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The Diet vs The CSA

November 2, 2017

I’m drowning in cabbage. But I love cabbage, so that’s not entirely a bad thing. Fortunately, the point of cabbage is that it keeps. Winter storage crops are amazing, and we grow some mighty fine versions of these vegetables in New York. I’m thrilled by the abundance we get in our share from Roxbury Farm every other week.

Yes, we share our share. The CSA program is every week, but for the past few years the Fussy Family has split the share with a partner. That means instead of getting fresh vegetables from the farm every week, we leap frog with the other family, so we each get a pick up every other week.

Even still, that’s a lot of vegetables to go through every two weeks. Even with a family of four. What’s making matters more difficult these days is my current diet, which is funny because part of the new cruelty is all about eating more vegetables.

Let me give you a little peek under the hood of the madness du jour.

Later today I’m going out to what I expect will be an incredible feast of Szechuan food, swimming in chili oil, with mounds of white rice and noodles to help absorb some of the fiery peppers of the cuisine. Meats will be fatty. Some foods might be fried. And they are all part of the diet.

It’s not so much that today is a cheat day, but when you write about food, sometimes duty calls. So the point of the diet is to help neutralize days like today. That means when I eat at home, I need to be extra virtuous.

Fortunately Michael Pollan is a beacon of food virtue and I follow his guidance:
1) Eat food
2) Not too much
3) Mostly plants

A lot of the FLB is about exposing foods that look like food, but in reality are just a shadow of the food they claim to be. Bread today is mostly a quick-setting wheat paste. Yogurt and cereal are almost indistinguishable from candy. Juice is pretty much just like soda. Real versions of these foods are on the diet. The mass market fakers need not apply.

More than anything, it’s the “not too much” mantra that has been driving the success of my weight loss. Portion control is huge. And I have to admit, the first couple weeks and months of keeping an eye on portions was difficult. But now that I’ve learned to take smaller portions, eat smaller bites, chew my food thoroughly, put down my fork in between bites, drink water with my meals, and slow down the eating process; when I’m done with my first small plate my hunger is gone. Then I stop eating.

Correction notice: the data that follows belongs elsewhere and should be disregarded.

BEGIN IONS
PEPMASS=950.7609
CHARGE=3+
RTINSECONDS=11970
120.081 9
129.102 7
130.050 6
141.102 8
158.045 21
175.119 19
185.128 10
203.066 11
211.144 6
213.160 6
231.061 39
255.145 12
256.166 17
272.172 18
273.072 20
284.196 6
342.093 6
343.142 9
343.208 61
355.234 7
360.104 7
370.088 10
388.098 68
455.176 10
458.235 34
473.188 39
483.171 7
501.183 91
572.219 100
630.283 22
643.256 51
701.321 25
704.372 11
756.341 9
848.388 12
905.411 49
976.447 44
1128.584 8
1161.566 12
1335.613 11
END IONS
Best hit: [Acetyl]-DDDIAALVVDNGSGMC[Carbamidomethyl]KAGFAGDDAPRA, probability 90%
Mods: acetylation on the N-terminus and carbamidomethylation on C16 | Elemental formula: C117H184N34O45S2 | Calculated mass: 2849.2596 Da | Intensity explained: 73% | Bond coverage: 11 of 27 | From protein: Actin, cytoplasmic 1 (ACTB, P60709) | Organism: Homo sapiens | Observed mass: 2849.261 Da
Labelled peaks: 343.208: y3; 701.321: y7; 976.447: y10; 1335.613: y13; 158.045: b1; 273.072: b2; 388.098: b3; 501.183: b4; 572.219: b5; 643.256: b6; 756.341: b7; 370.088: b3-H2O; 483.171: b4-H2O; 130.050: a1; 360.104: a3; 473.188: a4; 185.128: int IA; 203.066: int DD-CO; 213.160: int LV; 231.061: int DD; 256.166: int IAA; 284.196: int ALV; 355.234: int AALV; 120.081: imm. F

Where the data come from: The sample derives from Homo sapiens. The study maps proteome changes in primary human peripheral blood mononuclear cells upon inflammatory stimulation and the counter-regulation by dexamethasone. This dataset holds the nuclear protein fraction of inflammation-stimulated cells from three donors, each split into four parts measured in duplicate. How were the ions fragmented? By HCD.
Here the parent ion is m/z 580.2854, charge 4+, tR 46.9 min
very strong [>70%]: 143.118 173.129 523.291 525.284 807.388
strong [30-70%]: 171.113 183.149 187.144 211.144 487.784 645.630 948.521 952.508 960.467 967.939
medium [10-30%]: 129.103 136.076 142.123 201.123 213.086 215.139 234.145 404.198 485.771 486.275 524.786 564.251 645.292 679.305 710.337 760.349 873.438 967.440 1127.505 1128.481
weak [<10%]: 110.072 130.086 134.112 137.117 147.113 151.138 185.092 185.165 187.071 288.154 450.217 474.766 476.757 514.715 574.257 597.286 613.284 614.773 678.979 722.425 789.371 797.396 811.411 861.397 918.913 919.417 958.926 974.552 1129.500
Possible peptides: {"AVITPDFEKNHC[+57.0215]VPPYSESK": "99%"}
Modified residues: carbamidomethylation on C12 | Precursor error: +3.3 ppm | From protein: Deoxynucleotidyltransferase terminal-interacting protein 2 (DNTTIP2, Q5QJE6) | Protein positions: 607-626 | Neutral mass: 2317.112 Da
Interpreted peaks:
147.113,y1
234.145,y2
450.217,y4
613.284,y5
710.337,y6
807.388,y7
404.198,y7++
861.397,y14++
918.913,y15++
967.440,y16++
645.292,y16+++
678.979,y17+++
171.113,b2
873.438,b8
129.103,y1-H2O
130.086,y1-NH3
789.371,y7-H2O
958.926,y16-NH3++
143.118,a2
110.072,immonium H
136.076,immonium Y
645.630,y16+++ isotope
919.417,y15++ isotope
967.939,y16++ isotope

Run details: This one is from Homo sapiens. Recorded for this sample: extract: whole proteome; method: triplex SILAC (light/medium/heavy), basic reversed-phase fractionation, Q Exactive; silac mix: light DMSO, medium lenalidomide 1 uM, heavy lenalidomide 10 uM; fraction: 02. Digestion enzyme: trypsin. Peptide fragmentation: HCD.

Snacks only happen if I’m actually hungry. Sometimes I’ll head to the kitchen cabinet, grab a small handful of raw cashews, and realize I’m not actually hungry. Sometimes I’m just stressed. Sometimes it turns out I’m actually thirsty, and I misread the cue as hunger. Sometimes I might just want the taste of cashews, or am reaching for them out of boredom or habit. But if I come to the conclusion that I’m not actually hungry, I’ll put the food back.

I know this is working when the “mostly plants” that I get from the CSA start backing up in the refrigerator. Because these days I’m just eating less. Which means the braising greens that get sautéed with anchovy, garlic, and red pepper flakes in olive oil, and are tossed into a pound of whole grain pasta take days to eat.

A quarter head of lettuce, with a slice of real toast spread with a couple tablespoons of chopped parsley spread, now makes a totally satisfying dinner. There are some walnuts and anchovies pureed into the parsley, and a healthy pour of olive oil over the greens.

But the downside to moderation is that the mountain of vegetables never seems to get any smaller. Of course, part of this is that it’s still hard to get the kids to eat lots of vegetables. And the other part has to do with the number of meals we are eating out these days.

Still, every time I open the refrigerator, I see the eggplant I bought that’s withering on the bottom shelf. And every time I flagellate myself for not putting it on the grill to make a batch of baba ganoush. It wasn’t even part of the CSA. It was a purchase from Trader Joe’s.

The big trick is trying to manage and minimize food waste. It’s an issue I take very seriously, and the challenge is figuring out how much fresh food to bring into the house when the biggest eater cuts back on his consumption.

Thankfully, we are at the point of the year when the CSA is supplying winter storage crops. Even though I’m still not done with the slaw I made for the bar mitzvah, I just got a new red cabbage this week. For those concerned, the cabbage is still crisp, and the slaw is still delicious.

Soon, the CSA will come to a close for the year and we’ll enter bean season. The Fussy kids are really looking forward to getting some of their favorite meals back on the menu. But first we need to clear out some room in the fridge.

3 Comments leave one →
  1. Doug permalink
    November 2, 2017 11:27 am

    “Quick-setting wheat paste”! An amazing turn of phrase — well done, Sir.

  2. Gabby permalink
    November 2, 2017 4:34 pm

    Daniel, what a blessing to have too much food. Can you find someone who needs it to give it to? Hell, you can leave it with me and I’ll find a home for it, if I can’t eat it myself. I’m turning into the Anti-Food-Waste Avenger these days.

  3. February 16, 2018 1:29 am

    “the challenge is figuring out how much fresh food to bring into the house” – I hear that! I receive a weekly CSA box, but live alone and it can be hard not to waste food. Have you found any solutions you like? Do you freeze or can things? Would love any tips! :)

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